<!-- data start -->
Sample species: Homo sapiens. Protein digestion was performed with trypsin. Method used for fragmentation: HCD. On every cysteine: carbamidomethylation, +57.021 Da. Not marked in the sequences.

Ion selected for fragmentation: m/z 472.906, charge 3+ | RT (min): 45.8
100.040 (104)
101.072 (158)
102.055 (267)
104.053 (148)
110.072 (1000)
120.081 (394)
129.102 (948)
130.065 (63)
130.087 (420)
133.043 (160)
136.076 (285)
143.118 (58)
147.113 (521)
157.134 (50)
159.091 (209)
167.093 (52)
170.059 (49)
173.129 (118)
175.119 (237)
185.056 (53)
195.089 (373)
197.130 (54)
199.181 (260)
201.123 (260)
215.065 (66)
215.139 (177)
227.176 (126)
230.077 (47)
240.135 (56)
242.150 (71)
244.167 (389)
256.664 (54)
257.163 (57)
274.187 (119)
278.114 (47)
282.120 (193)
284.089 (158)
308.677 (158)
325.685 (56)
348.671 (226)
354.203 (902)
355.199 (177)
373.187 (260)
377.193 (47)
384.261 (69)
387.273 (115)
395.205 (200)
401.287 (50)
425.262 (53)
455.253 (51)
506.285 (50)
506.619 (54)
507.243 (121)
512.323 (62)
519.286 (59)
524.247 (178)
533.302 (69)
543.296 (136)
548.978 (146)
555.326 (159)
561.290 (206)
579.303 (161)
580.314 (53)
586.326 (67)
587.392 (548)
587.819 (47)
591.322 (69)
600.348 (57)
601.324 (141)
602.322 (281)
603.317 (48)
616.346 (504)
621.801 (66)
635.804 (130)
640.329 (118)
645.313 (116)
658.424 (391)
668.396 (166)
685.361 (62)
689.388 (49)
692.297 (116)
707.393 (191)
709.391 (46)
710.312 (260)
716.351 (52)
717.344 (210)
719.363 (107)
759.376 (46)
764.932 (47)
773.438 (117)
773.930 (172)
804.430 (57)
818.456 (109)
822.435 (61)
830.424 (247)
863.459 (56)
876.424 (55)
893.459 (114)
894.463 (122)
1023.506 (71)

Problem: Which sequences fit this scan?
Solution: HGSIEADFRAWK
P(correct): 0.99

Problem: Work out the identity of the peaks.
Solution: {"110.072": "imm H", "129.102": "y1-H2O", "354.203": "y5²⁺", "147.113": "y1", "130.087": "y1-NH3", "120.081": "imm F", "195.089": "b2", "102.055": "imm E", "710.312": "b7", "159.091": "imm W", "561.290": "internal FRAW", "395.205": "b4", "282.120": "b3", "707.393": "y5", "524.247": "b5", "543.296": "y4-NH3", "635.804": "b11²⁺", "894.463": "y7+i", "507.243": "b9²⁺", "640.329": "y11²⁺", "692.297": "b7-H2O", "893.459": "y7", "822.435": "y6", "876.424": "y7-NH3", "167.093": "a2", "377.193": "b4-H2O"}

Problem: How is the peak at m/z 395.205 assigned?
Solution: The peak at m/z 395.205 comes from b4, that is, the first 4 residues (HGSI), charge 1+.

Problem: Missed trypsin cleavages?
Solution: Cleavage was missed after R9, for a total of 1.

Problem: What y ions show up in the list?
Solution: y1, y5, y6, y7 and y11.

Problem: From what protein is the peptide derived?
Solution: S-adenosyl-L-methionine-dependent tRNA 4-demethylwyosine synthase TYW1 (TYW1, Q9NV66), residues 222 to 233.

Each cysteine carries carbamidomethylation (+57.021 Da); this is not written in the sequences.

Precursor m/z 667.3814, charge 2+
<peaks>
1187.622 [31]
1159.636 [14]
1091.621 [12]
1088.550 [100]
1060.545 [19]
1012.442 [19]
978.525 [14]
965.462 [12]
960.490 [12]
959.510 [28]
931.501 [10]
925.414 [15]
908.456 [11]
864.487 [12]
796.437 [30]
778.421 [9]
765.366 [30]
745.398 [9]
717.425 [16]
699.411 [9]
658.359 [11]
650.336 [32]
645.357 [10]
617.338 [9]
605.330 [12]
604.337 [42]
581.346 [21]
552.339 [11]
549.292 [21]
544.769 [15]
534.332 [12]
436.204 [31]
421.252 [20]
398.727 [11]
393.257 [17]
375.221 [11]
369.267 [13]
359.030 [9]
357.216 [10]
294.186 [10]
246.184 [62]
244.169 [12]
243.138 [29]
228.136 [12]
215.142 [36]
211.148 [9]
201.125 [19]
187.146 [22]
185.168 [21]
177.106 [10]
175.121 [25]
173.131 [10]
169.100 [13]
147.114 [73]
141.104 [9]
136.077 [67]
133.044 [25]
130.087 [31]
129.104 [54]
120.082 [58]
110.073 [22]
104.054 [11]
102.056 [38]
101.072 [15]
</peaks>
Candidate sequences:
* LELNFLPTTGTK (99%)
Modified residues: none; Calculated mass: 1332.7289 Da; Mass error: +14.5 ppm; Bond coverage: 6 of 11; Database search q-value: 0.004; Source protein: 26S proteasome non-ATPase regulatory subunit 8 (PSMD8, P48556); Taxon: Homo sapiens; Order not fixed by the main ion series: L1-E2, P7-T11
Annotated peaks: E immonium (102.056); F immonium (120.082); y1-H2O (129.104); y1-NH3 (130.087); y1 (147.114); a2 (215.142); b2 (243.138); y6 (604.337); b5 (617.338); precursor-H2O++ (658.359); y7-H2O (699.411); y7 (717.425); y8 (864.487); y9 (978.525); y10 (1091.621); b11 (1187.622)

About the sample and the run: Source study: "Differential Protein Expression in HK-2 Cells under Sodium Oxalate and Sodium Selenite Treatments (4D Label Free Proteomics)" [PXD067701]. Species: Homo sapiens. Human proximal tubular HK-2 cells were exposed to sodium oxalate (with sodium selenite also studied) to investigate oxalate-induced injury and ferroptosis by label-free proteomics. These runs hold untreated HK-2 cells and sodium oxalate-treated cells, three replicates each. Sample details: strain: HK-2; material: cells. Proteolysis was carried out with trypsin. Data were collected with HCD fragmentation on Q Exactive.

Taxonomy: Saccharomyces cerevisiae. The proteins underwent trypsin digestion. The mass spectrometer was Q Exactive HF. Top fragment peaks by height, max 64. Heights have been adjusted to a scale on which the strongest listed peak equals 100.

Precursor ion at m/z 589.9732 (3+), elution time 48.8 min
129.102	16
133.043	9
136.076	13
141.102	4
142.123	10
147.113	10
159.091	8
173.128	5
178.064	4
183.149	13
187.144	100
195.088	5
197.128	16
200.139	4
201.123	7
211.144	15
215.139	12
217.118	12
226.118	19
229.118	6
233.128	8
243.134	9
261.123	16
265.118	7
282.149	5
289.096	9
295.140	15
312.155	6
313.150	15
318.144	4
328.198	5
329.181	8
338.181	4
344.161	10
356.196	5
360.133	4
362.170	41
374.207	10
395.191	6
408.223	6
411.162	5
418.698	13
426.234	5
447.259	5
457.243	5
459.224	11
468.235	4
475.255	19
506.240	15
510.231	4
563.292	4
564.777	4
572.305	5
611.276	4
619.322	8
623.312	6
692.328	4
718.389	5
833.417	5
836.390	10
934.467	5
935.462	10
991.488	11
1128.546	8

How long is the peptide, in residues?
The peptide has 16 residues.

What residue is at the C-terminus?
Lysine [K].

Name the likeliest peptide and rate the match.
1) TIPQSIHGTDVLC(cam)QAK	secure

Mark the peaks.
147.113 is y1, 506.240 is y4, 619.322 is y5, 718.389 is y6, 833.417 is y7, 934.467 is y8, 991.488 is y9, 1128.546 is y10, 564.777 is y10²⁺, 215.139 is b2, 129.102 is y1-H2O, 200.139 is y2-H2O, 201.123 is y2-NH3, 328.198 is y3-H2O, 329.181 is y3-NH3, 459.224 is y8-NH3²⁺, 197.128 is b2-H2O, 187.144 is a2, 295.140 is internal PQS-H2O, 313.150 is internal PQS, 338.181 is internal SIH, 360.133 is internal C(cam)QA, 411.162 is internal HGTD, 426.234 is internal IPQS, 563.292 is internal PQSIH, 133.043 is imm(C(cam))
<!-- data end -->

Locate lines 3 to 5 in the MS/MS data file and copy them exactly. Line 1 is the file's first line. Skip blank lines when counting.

100.040 (104)
101.072 (158)
102.055 (267)